The President of the College of Engineering Alumni Association wants to connect undergraduates with mentors in their fields—he was one, himself.


Since graduating in 2011, Glenn Dickerson's work has taken him from projects like the recent FMC Tower near 30th Street Station, to a mecca for construction: New York City, where he is a Construction Superintendent for Turner Construction.


Though his current project is for Rockefeller University (River Campus Project), he got his start much closer to home: George Washington Carver High School of Engineering & Science at 17th and Norris. He followed his own grandfather into construction, too.

"I started in ECE, but became more passionate about building and chose the construction management route. It's much more hands-on," Dickerson said during an interview. "I love the experience of being in the field, being hands-on and working with a team. It takes a team to build a project from the ground-up."

Dickerson was a driving force behind the recent Alumni Career Panel that brought recent alumni back to dish on their career experiences, the art of interviewing and transitioning into their new careers. As a former recruiter for Turner Construction, he thought students would benefit from the last-minute resume review and honing their elevator pitch with professionals who were in their shoes just a year or two prior.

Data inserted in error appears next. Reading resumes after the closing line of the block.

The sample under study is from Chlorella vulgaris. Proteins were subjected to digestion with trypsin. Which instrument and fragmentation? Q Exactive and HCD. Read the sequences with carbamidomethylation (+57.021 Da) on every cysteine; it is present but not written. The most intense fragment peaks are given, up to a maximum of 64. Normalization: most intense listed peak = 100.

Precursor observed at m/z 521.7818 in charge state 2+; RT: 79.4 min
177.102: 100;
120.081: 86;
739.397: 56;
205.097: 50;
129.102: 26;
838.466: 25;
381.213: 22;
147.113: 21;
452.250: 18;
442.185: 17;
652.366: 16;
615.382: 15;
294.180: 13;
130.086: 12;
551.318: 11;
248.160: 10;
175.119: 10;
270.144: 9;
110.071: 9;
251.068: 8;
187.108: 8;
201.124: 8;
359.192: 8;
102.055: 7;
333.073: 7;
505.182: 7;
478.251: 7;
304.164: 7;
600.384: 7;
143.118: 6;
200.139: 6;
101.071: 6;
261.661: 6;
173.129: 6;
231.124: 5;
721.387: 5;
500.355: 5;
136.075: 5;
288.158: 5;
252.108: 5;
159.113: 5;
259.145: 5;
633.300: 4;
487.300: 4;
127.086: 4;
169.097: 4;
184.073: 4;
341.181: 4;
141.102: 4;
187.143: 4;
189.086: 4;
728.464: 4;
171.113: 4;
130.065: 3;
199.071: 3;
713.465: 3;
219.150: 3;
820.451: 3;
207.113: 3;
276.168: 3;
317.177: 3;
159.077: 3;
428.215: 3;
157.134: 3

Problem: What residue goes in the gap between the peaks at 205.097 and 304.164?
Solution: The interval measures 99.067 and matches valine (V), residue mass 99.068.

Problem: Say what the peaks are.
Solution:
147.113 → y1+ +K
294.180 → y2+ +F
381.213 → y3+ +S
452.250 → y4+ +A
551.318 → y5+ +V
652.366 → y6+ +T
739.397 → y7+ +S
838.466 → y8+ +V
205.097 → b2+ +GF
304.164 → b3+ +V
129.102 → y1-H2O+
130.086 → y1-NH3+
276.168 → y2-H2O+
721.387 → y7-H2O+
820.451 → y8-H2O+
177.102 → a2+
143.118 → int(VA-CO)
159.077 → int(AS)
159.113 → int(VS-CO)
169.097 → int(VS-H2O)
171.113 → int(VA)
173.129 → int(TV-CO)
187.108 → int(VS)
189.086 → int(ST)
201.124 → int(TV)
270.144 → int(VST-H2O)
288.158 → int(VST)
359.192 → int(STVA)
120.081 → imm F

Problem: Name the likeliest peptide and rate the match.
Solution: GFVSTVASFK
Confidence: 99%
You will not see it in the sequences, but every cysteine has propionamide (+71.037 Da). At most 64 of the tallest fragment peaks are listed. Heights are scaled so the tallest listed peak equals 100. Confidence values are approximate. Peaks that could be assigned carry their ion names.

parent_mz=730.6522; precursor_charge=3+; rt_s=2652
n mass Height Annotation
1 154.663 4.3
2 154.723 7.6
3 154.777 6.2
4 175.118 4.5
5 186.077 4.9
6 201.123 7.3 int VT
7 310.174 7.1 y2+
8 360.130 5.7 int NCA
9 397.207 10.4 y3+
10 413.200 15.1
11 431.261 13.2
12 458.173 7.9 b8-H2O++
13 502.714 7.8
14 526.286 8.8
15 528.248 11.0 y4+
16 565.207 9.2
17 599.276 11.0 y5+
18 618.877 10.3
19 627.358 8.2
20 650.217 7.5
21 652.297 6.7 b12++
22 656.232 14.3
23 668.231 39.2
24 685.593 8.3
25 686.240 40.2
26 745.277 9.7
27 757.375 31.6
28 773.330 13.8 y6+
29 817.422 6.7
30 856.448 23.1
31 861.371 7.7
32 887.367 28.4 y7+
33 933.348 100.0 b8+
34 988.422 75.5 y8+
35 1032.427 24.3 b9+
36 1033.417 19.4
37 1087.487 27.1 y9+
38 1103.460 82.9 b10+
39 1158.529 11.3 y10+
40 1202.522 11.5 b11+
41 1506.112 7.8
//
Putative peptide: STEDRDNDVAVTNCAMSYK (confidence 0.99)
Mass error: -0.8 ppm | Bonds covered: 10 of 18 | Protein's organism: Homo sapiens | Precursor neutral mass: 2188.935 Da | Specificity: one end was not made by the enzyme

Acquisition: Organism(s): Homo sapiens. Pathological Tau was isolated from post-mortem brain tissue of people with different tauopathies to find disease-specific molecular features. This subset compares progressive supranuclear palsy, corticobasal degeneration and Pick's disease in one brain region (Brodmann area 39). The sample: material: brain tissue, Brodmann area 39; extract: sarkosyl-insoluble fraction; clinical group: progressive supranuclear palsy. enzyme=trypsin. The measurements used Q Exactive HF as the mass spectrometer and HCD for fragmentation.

"It's always good to see an alum, as a student," Dickerson said. "It gives you a snapshot of where you might be in a few years and what that degree is worth."

It's part of a larger focus for Dickerson in his role as President of the Alumni Association: to connect students with an active, engaged alumni network for tangible preparedness and mentorship.

"The College of Engineering has more than 11,000 alumni, but if we can tap into an active one percent, connect them with students in a mentorship sense, while also showing the entire alumni network the value of their degree, it's a good start," Dickerson added.

The value of his degree is certainly working. With internships with SEPTA, Penn DOT and Turner Construction under his belt, Dickerson hopes to continue climbing the professional ladder, adding skills and certifications along the way, while keeping up with the 'hands-on' aspects of construction.

"I want to be the guy, boots on the ground," he said. "Leading a project to successful completion."

Are you an alum with advice or a story to tell? Contact Amy Krauss, Associate Director of Development, at